Oct. 9, 1919
Local officers have been instructed to watch for suspicious characters who may prove to be the robbers of the Traverse City bank messenger at Walton Junction Tuesday. The robbery, which is said to have all the earmarks of a big city job, was perpetrated at the lonely station of Walton where the G.R. and I. branches off to Traverse City. Oliver Williams, a railroad employee who resides in Traverse City, was relieved of $2,500 which was being sent from the First National Bank of Traverse City to the First State Bank of Buckley. Williams was attacked, beaten into insensibility, bound with hay wire, gagged, relieved of the money and locked in the freight house at Walton where he was found late in the afternoon by other trainmen. His only description of the men, when he regained consciousness, was that one was tall, the other of medium height. The money was sent by express passenger from Traverse City to Walton, where it was turned over to C.H. Lilley, the agent, who later turned it over to Williams to place on the Manistee train, to be left at Buckley. A short time later Williams was attacked.
Oct. 9, 1969
Members and supporters of the Christian Reformed Church are enthusiastic in their support of Gov. William Milliken’s parochiaid plan. Others, members of other religions whose children attend public schools and who are in business in the community, are a mite reluctant to make a comment for the record. Several local citizens Wednesday afternoon told an Evening News reporter that the topic was one of high interest in the community and varied reaction to the governor’s whole education reform plan was registered during a recent PTA meeting in the public schools. In Missaukee County, the Christian Reformed churches support four schools, three elementary grade buildings and a high school. Fred Westmaas, high school principal, said the board of education administers all four schools and has local control of policy. The schools hold membership in the National Union of Christian Churches but no policy is dictated from this organization. Westmaas said the Christian Schools’ approach to teaching is through a religious concept. He said if the schools would be forced to deviate from this approach, the board could not accept the state aid support and would attempt to continue to operate on locally raised funds.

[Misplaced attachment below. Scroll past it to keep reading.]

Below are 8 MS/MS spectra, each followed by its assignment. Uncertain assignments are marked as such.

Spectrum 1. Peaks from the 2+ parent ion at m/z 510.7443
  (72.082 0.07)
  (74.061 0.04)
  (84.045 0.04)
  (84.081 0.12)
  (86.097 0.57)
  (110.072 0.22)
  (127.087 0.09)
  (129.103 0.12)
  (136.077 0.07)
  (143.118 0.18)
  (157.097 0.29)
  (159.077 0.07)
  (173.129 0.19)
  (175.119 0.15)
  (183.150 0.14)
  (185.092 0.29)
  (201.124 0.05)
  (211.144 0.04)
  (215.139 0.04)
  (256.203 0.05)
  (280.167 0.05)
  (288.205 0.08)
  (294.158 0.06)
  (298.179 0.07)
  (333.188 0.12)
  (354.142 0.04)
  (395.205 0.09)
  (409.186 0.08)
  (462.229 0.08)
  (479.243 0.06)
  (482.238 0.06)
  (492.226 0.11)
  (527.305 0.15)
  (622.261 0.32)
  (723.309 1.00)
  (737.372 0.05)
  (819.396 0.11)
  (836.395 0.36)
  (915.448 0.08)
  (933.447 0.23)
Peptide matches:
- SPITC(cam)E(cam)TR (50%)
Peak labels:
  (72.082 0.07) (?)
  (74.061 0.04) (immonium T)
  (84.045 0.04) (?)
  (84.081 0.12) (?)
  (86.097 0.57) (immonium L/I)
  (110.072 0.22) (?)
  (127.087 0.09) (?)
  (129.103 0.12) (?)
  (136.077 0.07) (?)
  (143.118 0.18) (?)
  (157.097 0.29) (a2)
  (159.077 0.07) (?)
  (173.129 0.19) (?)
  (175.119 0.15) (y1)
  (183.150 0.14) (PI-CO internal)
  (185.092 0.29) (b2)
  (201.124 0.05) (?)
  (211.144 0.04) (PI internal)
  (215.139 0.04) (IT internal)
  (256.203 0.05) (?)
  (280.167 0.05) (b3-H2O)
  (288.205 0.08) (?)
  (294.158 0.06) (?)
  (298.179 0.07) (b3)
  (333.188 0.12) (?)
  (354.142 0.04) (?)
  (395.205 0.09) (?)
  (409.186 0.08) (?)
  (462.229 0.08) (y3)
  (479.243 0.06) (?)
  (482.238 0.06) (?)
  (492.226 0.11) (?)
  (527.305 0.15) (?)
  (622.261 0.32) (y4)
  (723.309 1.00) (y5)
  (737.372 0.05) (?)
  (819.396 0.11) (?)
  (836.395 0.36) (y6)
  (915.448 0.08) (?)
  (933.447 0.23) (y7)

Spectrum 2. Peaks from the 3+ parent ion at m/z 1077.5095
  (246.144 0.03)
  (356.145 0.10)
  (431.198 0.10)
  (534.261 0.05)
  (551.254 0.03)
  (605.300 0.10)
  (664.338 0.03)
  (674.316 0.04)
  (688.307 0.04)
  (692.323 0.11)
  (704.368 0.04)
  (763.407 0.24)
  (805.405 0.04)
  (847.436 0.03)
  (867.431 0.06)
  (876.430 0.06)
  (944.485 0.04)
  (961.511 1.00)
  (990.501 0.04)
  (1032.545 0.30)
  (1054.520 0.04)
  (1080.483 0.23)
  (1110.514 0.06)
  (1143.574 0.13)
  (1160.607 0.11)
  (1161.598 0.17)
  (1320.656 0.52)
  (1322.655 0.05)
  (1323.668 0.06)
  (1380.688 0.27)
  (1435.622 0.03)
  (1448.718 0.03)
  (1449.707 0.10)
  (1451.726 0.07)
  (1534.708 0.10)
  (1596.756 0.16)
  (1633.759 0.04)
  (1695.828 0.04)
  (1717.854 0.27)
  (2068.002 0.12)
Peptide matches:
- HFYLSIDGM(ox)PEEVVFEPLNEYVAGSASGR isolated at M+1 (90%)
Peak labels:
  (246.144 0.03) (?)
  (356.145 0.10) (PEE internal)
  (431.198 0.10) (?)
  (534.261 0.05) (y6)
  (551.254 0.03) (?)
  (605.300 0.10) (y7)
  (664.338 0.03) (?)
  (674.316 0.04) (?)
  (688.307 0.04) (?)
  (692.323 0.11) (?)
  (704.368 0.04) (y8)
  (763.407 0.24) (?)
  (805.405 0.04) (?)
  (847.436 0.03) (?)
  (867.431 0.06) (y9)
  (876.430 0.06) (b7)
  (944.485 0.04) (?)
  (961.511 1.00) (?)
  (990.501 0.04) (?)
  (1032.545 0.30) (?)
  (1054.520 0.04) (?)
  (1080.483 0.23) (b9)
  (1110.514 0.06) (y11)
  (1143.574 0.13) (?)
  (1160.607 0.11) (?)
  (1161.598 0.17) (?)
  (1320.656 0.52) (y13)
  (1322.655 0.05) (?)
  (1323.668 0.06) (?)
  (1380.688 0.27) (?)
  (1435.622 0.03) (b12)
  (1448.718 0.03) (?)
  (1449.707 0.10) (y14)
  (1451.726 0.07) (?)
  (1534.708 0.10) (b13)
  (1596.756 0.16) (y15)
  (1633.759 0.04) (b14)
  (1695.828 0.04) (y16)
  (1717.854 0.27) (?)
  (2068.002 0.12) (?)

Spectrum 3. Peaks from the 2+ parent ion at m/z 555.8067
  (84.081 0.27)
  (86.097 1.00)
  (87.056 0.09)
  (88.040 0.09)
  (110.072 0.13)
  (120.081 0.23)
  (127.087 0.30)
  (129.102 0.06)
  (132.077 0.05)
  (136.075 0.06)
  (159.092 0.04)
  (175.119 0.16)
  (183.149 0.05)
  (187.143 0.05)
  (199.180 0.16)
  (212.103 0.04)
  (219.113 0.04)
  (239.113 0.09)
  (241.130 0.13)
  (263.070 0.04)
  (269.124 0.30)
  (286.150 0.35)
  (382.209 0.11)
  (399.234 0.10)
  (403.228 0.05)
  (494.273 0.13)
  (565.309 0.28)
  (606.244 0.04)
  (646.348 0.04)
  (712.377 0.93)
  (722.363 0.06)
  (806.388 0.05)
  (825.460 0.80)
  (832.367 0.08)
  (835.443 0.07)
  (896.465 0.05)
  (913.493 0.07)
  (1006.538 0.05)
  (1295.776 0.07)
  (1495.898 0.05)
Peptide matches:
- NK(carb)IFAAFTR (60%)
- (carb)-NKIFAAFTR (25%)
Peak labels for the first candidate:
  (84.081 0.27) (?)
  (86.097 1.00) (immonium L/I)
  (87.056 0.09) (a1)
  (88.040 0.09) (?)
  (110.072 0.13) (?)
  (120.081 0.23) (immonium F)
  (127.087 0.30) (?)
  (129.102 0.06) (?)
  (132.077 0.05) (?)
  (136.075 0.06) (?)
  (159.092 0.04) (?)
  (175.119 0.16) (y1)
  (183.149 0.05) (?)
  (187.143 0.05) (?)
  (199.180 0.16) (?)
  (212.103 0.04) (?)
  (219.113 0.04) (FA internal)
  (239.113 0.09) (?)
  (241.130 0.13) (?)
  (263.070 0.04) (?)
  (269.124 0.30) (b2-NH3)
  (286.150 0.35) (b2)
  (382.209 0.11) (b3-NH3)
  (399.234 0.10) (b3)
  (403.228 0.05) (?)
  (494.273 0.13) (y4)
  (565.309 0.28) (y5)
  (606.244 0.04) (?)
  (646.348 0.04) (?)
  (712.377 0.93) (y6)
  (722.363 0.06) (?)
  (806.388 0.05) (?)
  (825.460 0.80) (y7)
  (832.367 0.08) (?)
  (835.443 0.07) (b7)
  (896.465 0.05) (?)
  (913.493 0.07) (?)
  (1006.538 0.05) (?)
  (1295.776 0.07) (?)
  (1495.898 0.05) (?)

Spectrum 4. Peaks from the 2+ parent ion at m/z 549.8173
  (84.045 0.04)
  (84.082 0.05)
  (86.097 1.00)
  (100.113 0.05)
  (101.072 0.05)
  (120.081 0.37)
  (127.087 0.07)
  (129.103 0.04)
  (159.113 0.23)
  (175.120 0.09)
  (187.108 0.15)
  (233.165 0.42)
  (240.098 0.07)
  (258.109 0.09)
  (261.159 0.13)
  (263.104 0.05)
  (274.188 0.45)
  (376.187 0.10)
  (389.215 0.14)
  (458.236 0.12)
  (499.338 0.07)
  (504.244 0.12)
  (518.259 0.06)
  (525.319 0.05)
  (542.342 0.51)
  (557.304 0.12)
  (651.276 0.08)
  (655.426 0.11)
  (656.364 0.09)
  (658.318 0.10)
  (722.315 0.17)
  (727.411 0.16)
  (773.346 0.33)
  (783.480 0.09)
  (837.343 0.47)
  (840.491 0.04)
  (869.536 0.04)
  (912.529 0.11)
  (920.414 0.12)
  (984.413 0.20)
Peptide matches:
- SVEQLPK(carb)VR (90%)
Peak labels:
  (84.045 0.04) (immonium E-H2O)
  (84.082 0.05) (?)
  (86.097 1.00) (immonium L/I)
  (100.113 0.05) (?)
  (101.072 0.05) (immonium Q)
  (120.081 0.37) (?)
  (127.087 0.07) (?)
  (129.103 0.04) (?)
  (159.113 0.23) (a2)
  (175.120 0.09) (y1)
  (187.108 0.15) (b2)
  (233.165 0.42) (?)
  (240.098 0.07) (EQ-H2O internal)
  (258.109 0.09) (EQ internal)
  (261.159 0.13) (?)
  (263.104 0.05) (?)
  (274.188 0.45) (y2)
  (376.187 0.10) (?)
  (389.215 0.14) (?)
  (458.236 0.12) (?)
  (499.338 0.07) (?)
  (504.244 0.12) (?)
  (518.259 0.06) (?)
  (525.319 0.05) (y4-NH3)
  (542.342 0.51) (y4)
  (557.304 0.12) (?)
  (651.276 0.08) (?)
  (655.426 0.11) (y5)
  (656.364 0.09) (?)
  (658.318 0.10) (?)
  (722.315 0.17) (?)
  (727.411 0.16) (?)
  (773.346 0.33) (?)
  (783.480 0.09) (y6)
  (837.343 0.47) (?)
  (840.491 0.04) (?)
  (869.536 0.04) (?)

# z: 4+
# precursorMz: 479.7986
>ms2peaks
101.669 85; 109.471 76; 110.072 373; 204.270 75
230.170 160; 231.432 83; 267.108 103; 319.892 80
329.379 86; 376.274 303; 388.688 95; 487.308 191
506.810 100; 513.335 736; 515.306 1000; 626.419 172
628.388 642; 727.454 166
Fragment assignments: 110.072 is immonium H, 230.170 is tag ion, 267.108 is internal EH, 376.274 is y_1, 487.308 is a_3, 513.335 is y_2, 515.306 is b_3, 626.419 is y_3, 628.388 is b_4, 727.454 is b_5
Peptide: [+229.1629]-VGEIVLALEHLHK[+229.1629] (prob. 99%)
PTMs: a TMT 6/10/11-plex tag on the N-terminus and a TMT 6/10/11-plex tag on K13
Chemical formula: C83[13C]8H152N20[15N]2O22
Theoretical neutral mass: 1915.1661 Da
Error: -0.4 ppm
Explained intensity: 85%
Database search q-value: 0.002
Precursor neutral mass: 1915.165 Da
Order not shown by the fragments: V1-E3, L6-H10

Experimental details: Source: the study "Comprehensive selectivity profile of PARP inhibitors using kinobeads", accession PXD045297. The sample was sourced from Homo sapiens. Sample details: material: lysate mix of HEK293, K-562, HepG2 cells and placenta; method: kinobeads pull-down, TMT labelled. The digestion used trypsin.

Oct. 9, 1994
Hypertension Harmony was a thumping success in raising funds to combat heart disease. The Mercy Hospital benefit raised $18,847 — well above its goal. “We raised much more than we expected,‘ said Betty Klinker, one of the show’s organizers. “We felt if we could clear $12,000 we would be happy. “And, we had great audiences and they just raved about the show. People found out we have some real lovely voices in the area.‘ The show, she said, raised over half of the $35,000 needed to buy a cardiac scanner analysis system for the hospital. Although organized by the hospital auxiliary, Klinker said the success of the show was the result of the work of many local people. “Everyone was so wonderful giving of their time and money,‘ she said. “We had around 140 people, including the cast and crew and many other helpers that devoted a lot of time. We want to thank everyone in the community — including the audience — for all they did to make the show successful.‘